How to Chop Walnuts

Haroset? Charoset? Charoses? Haroses? Whatever you call it, I love it so much that I wrote a song about it. Anyways, enough blogging, click play and enjoy "Chopped Up Walnuts"


Did God Kill Egyptians?

My latest piece about the Passover story is up on the Huffington Post (click here to check it out!) and it is yet another example of how many people read that site. 106 comments within the first 24 hours...and I imagine that there are more to come. I love reading the comments for both the crazies and for my own learning. Anyways - enjoy!


I penned this piece ten years ago, back when I was on the faculty of CLAL. Reading it again, I am struck by the line: 

"We are living in a time of war, shifting alliances, new dangers, increasing uncertainty and growing poverty." 

Even more true today than a decade ago, methinks. Anyways - Andre Neher's words are still a powerful call: 

Passover - The Unfinished Manuscript 

By Daniel S. Brenner

In the last sixty years, the words of the Passover Haggadah have marked the flow of history.  At a makeshift seder in the Bergen-Belsen concentration camp in 1944 the leader recited, "This is the bread of our affliction!"  At a seder on the beaches of Tel Aviv in 1948, new immigrants sang, "Blessed be the Guardian who kept his promise to Israel!"  At a seder in a Black church in Washington, D.C. in 1969, young civil rights activists called out, "In every generation, every Jew must regard himself as though he, personally, had been brought out of Egypt." At the seder of Ethiopian Jews in a resettlement camp in 1992 families recited, "God brought us out from there, so that we are led to the land promised our ancestors!" And at seders last year, in the hours after the suicide bomber struck down 29 in Netanya, we said,  "In every generation they have stood against us to destroy us, but the Holy One, blessed be, has delivered us from their hand."  
Each year brings a new context to the seder, and the events on the front pages and on the front-lines cause ancient words to find new meanings. Yet the overall story does not change. No turn of events causes us to waver from our ultimate dream -- that all who are oppressed know freedom, that all who serve under Pharaohs know true justice, and that all who are exiled or abandoned can find a place to call home.
Andre Neher, the prolific Jewish scholar who was born in Alsace at the beginning of World War I, lived through cataclysmic changes. After surviving the destruction of much of European Jewry and then helping to rebuild it, he wrote the following words on the experience of Passover:  
No Jew can pass the Haggadah untouched, for its style is not narrative, but interrogative.      Its story is not told like a legend, but like a problem. One initial question is asked, and all the others follow from it: "What is the difference between this night and all other nights?" It is for the Jew to answer if he can, and if cannot, to feel that the question contains a challenge. Like an unfinished play, the night of the Exodus continues through the centuries, seeking actors to relive it perpetually, and to grasp its essential meaning.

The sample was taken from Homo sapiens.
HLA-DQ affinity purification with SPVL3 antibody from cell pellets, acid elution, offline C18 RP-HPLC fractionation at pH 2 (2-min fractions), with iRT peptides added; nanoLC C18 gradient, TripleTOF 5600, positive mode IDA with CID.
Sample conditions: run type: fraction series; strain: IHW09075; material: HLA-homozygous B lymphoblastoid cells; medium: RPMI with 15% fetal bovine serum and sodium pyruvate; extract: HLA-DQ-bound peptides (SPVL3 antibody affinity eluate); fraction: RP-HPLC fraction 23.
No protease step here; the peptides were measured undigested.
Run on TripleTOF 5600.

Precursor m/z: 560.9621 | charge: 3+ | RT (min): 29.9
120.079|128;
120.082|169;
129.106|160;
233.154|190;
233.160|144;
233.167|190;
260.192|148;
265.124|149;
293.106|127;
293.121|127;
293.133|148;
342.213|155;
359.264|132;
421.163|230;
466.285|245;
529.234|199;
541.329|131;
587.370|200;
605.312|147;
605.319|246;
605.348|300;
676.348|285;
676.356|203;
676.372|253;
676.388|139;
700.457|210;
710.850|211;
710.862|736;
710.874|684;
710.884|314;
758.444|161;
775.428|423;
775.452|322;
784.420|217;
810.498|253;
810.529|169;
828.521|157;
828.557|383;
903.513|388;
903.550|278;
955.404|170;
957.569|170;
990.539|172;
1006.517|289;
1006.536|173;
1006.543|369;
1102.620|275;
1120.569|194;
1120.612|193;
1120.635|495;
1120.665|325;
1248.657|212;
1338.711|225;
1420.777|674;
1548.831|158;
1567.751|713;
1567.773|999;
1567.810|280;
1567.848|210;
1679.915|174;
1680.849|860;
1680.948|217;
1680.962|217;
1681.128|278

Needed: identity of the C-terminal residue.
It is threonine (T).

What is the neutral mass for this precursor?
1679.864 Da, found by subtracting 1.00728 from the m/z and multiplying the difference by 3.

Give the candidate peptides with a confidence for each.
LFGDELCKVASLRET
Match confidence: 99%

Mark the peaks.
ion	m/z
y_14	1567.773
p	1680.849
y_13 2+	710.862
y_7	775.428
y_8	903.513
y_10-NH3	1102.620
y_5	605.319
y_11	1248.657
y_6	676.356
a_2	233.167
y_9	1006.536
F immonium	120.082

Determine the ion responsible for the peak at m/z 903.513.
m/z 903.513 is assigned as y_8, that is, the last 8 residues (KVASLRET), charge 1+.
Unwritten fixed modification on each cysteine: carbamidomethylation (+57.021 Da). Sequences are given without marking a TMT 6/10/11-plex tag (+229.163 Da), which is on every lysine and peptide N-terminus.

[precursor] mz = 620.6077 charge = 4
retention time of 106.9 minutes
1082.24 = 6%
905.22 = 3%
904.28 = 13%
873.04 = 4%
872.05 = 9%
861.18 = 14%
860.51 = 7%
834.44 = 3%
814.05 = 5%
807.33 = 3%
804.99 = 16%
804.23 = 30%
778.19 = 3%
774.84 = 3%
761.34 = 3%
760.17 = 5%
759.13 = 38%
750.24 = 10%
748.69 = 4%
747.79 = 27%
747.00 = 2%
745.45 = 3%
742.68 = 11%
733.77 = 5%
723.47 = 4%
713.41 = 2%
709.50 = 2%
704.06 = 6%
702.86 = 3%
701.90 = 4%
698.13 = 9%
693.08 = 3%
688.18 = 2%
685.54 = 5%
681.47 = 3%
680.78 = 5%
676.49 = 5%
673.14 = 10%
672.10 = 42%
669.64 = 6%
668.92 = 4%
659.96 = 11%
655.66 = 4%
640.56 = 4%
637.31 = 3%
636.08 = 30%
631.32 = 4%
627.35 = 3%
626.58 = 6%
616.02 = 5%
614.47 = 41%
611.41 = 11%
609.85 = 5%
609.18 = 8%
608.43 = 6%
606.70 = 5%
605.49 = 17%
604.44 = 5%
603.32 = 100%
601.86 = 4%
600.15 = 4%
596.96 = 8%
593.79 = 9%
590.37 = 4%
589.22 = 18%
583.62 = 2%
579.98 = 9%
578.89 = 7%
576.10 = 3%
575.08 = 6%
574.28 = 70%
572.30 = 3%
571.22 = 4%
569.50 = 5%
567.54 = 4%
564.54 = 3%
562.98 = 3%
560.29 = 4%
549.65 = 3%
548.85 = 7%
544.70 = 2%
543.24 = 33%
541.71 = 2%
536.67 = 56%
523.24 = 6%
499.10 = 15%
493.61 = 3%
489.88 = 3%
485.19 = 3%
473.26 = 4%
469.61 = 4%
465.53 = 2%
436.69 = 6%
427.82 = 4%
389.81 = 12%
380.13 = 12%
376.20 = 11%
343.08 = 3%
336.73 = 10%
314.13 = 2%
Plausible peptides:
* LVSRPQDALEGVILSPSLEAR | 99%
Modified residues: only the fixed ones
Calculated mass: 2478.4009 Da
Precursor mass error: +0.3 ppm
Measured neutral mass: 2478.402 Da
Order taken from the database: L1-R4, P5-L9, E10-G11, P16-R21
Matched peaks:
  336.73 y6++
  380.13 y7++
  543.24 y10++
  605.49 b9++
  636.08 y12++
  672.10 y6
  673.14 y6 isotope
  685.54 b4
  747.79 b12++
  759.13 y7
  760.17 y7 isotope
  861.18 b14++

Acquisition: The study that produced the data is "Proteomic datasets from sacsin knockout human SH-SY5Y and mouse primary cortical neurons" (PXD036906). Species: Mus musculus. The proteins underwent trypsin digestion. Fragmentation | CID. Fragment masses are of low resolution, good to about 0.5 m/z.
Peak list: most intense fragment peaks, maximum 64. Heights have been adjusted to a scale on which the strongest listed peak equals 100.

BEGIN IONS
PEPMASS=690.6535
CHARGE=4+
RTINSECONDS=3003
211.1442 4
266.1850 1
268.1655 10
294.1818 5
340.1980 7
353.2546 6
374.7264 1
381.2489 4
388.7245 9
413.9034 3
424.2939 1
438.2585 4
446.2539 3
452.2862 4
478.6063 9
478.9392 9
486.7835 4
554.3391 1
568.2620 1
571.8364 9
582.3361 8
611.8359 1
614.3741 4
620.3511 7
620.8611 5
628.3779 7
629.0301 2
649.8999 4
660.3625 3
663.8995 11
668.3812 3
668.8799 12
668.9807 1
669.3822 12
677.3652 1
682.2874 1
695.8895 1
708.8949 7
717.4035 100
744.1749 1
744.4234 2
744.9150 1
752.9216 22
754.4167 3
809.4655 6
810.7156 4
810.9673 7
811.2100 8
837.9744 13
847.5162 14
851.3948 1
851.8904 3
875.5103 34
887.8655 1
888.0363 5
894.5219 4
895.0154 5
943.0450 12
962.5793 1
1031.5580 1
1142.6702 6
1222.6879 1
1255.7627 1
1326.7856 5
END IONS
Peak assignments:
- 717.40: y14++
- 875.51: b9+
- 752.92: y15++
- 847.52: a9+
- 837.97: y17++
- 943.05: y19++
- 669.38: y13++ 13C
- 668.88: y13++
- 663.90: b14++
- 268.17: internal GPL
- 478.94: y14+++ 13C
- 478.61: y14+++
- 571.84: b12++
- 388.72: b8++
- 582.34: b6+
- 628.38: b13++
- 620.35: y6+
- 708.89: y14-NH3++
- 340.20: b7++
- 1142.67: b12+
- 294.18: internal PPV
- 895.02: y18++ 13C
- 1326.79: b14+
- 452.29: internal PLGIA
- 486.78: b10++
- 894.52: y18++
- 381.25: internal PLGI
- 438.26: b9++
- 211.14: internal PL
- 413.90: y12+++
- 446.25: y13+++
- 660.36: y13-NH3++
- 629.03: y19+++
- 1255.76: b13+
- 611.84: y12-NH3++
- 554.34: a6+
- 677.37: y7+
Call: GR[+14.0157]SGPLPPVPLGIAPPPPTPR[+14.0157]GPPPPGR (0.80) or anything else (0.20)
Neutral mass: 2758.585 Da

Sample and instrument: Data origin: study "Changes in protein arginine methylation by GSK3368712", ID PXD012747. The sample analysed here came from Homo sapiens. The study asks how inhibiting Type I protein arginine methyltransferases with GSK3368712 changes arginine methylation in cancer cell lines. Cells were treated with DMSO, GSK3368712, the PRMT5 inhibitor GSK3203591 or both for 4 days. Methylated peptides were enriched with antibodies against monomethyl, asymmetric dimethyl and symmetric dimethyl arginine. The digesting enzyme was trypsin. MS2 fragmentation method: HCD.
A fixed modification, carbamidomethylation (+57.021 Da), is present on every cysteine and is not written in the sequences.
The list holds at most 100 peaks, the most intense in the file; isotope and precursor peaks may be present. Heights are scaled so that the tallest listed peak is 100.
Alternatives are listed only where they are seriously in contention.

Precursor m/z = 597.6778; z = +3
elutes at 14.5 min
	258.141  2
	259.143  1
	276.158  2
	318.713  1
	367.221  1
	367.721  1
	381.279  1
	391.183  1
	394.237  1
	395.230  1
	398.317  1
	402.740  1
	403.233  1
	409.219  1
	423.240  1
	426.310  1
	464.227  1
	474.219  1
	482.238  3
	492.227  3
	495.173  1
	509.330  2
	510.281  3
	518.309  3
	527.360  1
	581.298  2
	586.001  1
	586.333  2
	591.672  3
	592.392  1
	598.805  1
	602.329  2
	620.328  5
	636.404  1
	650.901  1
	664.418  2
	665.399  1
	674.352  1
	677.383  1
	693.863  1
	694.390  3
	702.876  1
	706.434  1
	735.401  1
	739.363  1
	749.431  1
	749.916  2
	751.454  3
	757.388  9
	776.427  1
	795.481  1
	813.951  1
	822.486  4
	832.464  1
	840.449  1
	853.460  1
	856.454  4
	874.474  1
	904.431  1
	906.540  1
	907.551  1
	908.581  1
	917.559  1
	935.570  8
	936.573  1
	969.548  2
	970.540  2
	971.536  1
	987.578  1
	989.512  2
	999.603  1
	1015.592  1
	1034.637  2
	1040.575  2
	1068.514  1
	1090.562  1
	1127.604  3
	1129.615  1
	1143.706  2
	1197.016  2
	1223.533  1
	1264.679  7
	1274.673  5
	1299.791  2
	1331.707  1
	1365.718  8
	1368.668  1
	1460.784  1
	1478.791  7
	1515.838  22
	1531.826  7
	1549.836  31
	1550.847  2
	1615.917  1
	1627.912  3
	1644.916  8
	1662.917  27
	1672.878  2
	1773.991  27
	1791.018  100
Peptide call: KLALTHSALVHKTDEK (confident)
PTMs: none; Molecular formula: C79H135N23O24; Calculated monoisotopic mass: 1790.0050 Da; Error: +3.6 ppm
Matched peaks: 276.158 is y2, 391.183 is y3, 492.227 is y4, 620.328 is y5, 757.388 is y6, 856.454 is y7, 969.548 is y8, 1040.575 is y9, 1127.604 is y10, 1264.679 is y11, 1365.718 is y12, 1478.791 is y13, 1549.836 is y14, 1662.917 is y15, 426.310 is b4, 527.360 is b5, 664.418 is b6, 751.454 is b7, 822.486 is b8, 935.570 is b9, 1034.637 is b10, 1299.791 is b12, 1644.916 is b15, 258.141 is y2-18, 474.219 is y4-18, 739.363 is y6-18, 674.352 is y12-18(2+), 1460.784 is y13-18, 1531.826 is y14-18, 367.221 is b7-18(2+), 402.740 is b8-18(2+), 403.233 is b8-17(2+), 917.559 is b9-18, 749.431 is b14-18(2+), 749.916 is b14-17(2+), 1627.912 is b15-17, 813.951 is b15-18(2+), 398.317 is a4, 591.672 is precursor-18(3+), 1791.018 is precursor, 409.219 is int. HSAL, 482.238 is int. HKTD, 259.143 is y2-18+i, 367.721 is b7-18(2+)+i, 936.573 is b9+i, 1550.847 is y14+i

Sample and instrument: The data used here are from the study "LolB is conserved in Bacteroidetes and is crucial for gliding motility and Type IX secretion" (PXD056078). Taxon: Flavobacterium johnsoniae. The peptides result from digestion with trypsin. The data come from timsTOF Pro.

(Moses and the Vocation of The Jewish People, 1959)

To take Neher's insight further, the Haggadah not only acts as a partially written script, but as a script whose lines take on new meaning every year. In that light, each year we must ask: What words will ring true this Passover?  What new connections will resonate? 
This year, it is uncertain what line will leap from the text of the Haggadah and grasp our attention. We are living in a time of war, shifting alliances, new dangers, increasing uncertainty and growing poverty. But we retain the hope that we will one day be able to truly say:  Let all who are hungry come and eat; let all who are in need celebrate Passover with us. 
On this night of questions, as you join your friends or family around the seder table, you might begin by asking each person to recall one news event from the past few months. As a group, pick one of these events and ask: How is the Exodus story being played out in the headlines?  How can telling the story of the Exodus deepen our understanding of these events? How are we reminded that we "were once strangers in a strange land?” 
As you read through the Haggadah, keep in mind Andre Neher's teaching that "the Exodus continues through the centuries, seeking actors to relive it perpetually, and to grasp its essential meaning." The more connections we draw, the closer we get to the essential meaning of Passover. May you be blessed with a festival of hope. 


Free Passover Play

If you're looking for an easy way to add some good drama to your Passover Seder, then you are in the right place. I've got twenty people coming to the first seder and probably as many to the second. Rather than read through the Haggadah's maggid section, we'll have fun with this short skit that tells the story. I offer it free to all those who would like to spice up their seders. Enjoy - and Zissen Pesach!


Free Passover Play 

What are rabbis for?

Here is an excerpt from a recent speech that I gave "installing" a rabbi: